September 16, 2019
 In 2023-Impact of Conflict Minerals

Country: Palestinian Authority
Delegate Name: Ishaan Muchumarri

The issue of conflict minerals plagues the entire global market. Currently, armed militant groups have exploited the natural resources of their environment and the local people present to generate revenue for their own benefit. Though not confined solely to this region, The Democratic Republic of the Congo(DRC) is globally infamous for the control armed militant groups exert over the local populaces. In regions such as the DRC, these armed groups can sell conflict minerals at lower than market costs due to not following the same environmental and ethical regulations in acquiring these minerals. In 2008, the largest producer of Tantalum, an Australian mining company known as Talison Minerals, was forced to shut down due to an inability to compete with operations in Central Africa. These armed groups in the Democratic Republic of the Congo have profited large amounts in their mining operations, with gold mining alone profiting over $1 billion annually and denying the government vital tax dollars to aid its people. This large source of revenue has facilitated what has been considered some of the deadliest conflicts since WW2 in the DRC. Though a large amount of conflict minerals are mined in the Congo, it must be stressed that this is a global issue, in more ways than one. Locations like Afghanistan, Columbia, and Myanmar have been the targets of armed groups for the minerals to be extracted. On the other hand, conflict minerals are a global issue in that they are crucial components of goods used in many countries across the globe, such as cars, smartphones, jewelry, and more. Many consumers purchase these goods while being unaware of the source of the components, and unknowingly fund the militant groups. Though some previous attempts to stop this have been made, a new solution that alleviates the struggles of affected people needs to be found.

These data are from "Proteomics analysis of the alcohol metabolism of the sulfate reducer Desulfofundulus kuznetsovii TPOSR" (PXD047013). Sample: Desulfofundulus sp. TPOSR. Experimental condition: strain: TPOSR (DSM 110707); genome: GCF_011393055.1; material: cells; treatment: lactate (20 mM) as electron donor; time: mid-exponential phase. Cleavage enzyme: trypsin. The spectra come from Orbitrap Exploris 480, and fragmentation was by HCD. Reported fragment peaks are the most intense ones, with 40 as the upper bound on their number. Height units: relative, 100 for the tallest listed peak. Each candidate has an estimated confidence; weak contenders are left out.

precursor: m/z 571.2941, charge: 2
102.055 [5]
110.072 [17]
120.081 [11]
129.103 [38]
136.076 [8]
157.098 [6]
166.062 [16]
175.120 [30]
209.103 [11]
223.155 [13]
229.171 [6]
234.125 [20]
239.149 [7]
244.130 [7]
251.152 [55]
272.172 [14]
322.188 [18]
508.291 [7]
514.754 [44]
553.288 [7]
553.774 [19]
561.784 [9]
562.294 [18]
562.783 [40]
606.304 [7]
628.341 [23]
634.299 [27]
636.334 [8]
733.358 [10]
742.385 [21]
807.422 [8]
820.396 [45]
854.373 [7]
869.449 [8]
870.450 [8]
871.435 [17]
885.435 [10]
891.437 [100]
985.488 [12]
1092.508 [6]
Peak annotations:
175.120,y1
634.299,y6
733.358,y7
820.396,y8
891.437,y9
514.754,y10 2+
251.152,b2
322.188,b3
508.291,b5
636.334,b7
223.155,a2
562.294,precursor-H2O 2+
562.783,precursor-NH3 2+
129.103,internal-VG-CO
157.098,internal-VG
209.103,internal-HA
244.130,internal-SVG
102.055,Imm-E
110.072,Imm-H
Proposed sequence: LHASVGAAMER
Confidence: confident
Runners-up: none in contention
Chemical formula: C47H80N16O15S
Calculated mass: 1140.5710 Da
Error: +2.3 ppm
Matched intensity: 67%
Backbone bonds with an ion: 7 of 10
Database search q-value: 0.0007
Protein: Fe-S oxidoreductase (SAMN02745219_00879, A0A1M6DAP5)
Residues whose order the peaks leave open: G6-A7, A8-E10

Though lacking any resources that are considered conflict minerals in their territory, the Palestinian people are all too familiar with an unwanted party exploiting the resources of their lands and using them for their economic gain. The State of Israel has, numerous times, exploited the rightful resources and materials of the Palestinian people and done so through its abhorrent regime of occupation and apartheid. With exclusive mining permission from the global community, the company ICL Group Ltd. extracts large amounts of Bromine, Potash, and Magnesium from the Dead Sea in occupied Palestinian territory, denying Palestinians $918 million to their economy annually. Furthermore, Israeli settlers and military personnel have, multiple times, clashed with the Palestinian people to attack Palestinian water supplies, which has resulted in the death of several Palestinians over the years. Lastly, the Israeli government has prohibited the Palestinian people from accessing natural gas and oil in Palestinian lands, denying them a crucial source of income. All this together, Palestinians have been exploited for their resources through violent military oppression and have been barred from sharing in the benefits.

The Palestinian Authority hopes to change the situation in areas where conflict minerals are extracted but is hesitant on any solution that ignores alleviating the issues of the people in question. Though the efforts to ensure ethical sourcing of materials and minerals have limited the ability of these armed groups to function, it has done little to alleviate the people in the affected areas. Any solution to this issue needs to involve acquiring approval from the people acquiring/mining the resources in question. At the bare minimum, a solution should mandate a portion of profits be driven towards the wages of the workers to encourage the armed groups to increase the payment and treatment of the people in these regions.